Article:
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A Social Media Strategy for Church Growth

church social media
Written by Paul Steinbrueck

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church social mediaJeremy Edsall of Virginia Beach, Virginia recently sent me a message:

Interested in knowing if you have any strategies for using social media for church growth. We have a new pastor… He’s incorporated prayer request “tweets” as part of Sunday morning worship but you and I know there are some awesome opportunities for reaching people in a positive ways around the globe with social networking.

Great question Jeremy! Glad to see you, your pastor and your church looking to reach out to people through social media.

An important principle of social media is: people connect with people, not organizations.

A church is not going to reach nearly as many people as the people who make up that church can.

My approach would be to gather together 5-10 people who are a part of the church and active in social media and create a Virtual Street Team. Ask them, “What could the church do in social media that you personally would interact with and share?”

If many of the people on your virtual street team are on Twitter and would retweet video of the Sunday message then tweet that. If they’d retweet a link to a daily devotional, then tweet that. If they don’t even use Twitter or wouldn’t retweet church content, then it’s probably not worth the pastor’s time (or whoever is tweeting for the church) to tweet.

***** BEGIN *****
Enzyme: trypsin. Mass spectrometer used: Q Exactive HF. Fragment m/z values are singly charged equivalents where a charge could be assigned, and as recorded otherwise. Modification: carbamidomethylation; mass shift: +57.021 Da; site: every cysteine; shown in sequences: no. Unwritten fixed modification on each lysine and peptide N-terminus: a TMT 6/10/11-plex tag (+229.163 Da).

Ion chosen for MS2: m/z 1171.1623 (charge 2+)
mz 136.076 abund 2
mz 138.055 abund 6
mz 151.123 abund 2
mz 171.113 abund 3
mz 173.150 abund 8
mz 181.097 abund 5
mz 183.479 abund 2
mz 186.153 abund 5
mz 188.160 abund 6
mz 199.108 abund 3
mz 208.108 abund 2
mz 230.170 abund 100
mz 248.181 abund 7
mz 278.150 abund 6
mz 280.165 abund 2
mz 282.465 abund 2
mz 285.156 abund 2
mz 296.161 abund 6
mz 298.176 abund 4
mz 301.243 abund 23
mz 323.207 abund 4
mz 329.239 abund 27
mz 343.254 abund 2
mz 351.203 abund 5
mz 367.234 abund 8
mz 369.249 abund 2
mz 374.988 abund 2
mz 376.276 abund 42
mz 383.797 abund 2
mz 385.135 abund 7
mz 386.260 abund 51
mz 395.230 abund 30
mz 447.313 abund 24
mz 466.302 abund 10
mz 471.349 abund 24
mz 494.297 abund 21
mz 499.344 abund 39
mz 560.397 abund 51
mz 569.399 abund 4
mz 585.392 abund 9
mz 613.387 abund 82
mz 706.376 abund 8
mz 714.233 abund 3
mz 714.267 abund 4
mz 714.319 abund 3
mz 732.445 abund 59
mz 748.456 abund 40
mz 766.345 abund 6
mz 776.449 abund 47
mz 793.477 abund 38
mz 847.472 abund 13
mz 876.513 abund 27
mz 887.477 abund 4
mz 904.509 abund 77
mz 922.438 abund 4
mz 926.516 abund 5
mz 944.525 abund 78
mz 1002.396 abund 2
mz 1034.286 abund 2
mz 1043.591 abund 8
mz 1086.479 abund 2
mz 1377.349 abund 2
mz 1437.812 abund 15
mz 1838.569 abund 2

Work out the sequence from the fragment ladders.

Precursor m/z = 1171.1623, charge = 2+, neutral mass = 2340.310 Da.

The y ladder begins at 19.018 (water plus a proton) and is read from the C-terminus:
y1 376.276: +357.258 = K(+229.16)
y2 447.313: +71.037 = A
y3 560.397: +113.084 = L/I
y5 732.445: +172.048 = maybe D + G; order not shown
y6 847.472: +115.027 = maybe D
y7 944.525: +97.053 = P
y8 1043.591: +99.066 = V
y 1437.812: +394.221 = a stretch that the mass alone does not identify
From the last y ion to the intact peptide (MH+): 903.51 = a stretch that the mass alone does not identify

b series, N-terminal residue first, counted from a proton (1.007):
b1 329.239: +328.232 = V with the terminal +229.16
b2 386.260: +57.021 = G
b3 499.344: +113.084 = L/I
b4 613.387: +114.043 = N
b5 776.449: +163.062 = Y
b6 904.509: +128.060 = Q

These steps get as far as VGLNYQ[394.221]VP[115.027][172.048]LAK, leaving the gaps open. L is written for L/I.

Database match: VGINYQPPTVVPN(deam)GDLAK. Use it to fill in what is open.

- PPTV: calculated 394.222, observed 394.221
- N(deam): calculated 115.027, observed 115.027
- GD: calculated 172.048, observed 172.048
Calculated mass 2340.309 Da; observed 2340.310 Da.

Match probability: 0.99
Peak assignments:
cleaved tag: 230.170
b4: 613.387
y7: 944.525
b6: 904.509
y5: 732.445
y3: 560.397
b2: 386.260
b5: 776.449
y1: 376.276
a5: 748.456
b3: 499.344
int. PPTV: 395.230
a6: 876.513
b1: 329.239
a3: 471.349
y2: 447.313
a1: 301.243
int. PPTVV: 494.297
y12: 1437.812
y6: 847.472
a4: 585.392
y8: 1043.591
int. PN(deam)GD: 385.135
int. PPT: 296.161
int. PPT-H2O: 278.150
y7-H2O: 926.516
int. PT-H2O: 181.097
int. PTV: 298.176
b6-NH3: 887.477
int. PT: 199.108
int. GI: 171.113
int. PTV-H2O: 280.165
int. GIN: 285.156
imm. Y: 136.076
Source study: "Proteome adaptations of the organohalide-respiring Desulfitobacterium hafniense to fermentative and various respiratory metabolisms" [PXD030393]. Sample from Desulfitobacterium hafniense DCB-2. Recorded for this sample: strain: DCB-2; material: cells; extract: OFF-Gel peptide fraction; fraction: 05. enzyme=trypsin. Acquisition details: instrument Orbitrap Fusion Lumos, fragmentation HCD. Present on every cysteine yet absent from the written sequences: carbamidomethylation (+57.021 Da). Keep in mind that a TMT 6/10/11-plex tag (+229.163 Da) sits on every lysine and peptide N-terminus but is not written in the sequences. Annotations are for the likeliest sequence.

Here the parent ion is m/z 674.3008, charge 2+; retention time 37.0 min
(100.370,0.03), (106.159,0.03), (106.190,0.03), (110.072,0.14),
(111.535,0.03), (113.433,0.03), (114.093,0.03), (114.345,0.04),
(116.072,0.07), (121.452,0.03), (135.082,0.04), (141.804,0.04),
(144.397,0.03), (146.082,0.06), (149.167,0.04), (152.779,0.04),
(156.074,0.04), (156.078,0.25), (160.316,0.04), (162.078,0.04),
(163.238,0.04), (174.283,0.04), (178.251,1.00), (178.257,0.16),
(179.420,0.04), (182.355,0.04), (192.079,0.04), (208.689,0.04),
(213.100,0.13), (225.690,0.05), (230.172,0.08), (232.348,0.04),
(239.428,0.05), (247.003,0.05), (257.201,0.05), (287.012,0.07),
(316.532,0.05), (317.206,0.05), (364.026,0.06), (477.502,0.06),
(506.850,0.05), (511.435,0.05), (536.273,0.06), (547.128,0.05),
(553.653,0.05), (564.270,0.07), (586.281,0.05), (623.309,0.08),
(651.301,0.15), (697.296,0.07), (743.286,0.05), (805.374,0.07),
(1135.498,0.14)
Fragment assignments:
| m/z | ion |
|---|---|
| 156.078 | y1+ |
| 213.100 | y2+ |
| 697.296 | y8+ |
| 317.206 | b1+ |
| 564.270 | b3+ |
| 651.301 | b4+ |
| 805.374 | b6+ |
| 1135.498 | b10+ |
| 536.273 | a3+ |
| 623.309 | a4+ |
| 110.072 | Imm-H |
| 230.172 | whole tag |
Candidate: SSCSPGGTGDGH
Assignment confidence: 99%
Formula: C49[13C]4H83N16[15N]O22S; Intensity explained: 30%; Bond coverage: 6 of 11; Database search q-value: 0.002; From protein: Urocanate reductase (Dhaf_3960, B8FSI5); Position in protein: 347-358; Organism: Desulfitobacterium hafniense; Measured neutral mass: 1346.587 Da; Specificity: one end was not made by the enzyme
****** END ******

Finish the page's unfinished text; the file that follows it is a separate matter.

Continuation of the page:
There’s no one strategy that fits all churches, and there’s no site that every church has to use.

Be where your people are.

Share what your people will share.

What do you think of this strategy? What advice would you give Jeremy?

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    About the author

    Paul Steinbrueck

    Paul Steinbrueck is co-founder and CEO of OurChurch.Com, husband, father of 3, blogger. You can follow him on Twitter at @PaulSteinbrueck.


    • Hey Paul! In 5 years, I could totally see us using this kind of methodology for our church with Facebook! Right now, our church has a terrible view on Facebook because of past experiences that you and I have discussed before in some of your former articles. Next year, I'm hoping to implement a few things that I've been reading and working through to better change this mentality and use Facebook as a tool (since around here not many people use Twitter) instead of Facebook making you a tool. I think social media can be a phenomenal vessel for love, hope, faith, and community! So good on these people retweeting prayers and connecting using these methods!

      • Hey Terry, I remember our discussion about Facebook last year. It sounded like you had turned the corner and people in the church were becoming more engaged with you on Facebook. Seemed like you were building some momentum. Did something change?

        Glad to see your persistence and continued optimism concerning social media and the church.

    • It's not that things have changed so much as they have not spread throughout our church. So right now, the usage of our Facebook Page for our church is under someone else's control and it doesn't cover the entirety of our church just yet. That will probably change in a few months.